CANNES, FRANCE -- What happens when you put an actress whose defining role was playing a journalist in front of a roomful of journalists? When the actress is Sarah Jessica Parker and the setting is an impromptu press briefing following her conversation on “Creativity” with Cosmopolitan Editor in Chief Joanna Coles at the ad industry’s Lions Festival here you get a lot of questions about advertising, fashion, sex, social media, more sex, the future of journalism, even more sex, and of course, shoes.
It’s too bad Parker was on the receiving end, and that her “Sex and the City” character Carrie Bradshaw wasn’t doing the pitching, because the questions from the Cannes press corps were kind of lame. Case in point -- one Romanian journalist asked Parker what her “mission in life” was.
“One more very specific question,” Parker quipped sounding a bit astonished, then repeated almost to herself, “My mission in life?,” before rambling about being an “honorable person,” a “devoted mother” and a “loving wife.”
“I try to live by the golden rule,” she added, then turning the question over to Cosmo’s Coles, who looked down at the shocking pink stilettos adorning Parker’s feet and said, “My mission is to get me a pair of these shoes.”
The shoes, now doubt, were from Parker’s own line of high-end women’s footwear.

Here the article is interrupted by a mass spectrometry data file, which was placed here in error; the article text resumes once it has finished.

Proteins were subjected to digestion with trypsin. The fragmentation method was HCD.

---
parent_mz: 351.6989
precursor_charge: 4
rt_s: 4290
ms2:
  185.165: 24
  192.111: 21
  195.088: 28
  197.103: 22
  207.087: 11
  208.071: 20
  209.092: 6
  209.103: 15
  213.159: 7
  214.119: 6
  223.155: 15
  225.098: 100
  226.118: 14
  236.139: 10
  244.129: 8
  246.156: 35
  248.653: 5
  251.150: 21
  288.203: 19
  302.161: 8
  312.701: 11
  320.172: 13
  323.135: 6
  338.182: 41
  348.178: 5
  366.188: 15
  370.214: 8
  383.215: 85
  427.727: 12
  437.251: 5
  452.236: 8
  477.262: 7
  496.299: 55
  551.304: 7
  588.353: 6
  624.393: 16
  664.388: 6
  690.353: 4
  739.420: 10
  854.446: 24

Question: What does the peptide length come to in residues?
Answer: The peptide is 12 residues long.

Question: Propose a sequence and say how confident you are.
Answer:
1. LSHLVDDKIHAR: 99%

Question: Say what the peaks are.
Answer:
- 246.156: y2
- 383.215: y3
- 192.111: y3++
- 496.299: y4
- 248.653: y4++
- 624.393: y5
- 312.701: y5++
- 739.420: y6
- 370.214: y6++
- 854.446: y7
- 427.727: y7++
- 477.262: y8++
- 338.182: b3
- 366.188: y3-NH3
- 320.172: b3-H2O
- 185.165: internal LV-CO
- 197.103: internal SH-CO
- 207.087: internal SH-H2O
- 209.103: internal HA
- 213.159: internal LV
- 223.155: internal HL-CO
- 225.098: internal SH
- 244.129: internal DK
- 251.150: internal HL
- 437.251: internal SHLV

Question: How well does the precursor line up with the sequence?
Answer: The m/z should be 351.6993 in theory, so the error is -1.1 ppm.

Asked how she is cultivating her “brand,” Parker shot a question back at the reporters, asking whether they meant her personal celebrity brand or her brand of shoes, but went on to answer the second part.
“I care a great deal about the product,” she said, adding, “I worry less about my image, and in the case of the shoes, I worry about every single detail.”
In fact, she said she designs every element of her shoes from concept to manufacturing and even the retail experience, visiting Nordstrom’s stores where they are sold to interact with both the sales people, as well as their customers.
But it was the changing nature of media that kept coming up during the briefing, and Parker kept reiterating that social media is changing everything so fast that the roles of everyone -- celebrities and even journalists -- are changing along with it.
Asked if she felt “columnists” like the Carrie Bradshaw character she played “still have the same power” they had when “Sex and the City” was being made, Parker tried to flip the question to actual journalist Coles, but said she wasn’t sure how Bradshaw’s columns about the sexual politics of men and women would play today when it’s a topic playing out on social media from everyday people.
“I think there is still enormous power of columnists in op-ed articles,” she said, turning to Coles, who added: “I think that Carrie Bradshaw’s columns would still be read today, because good writing is invaluable.”“I don’t think the columnist is dead,” Coles concluded, which is a good thing given that the magazine she edits still has an awful lot of them.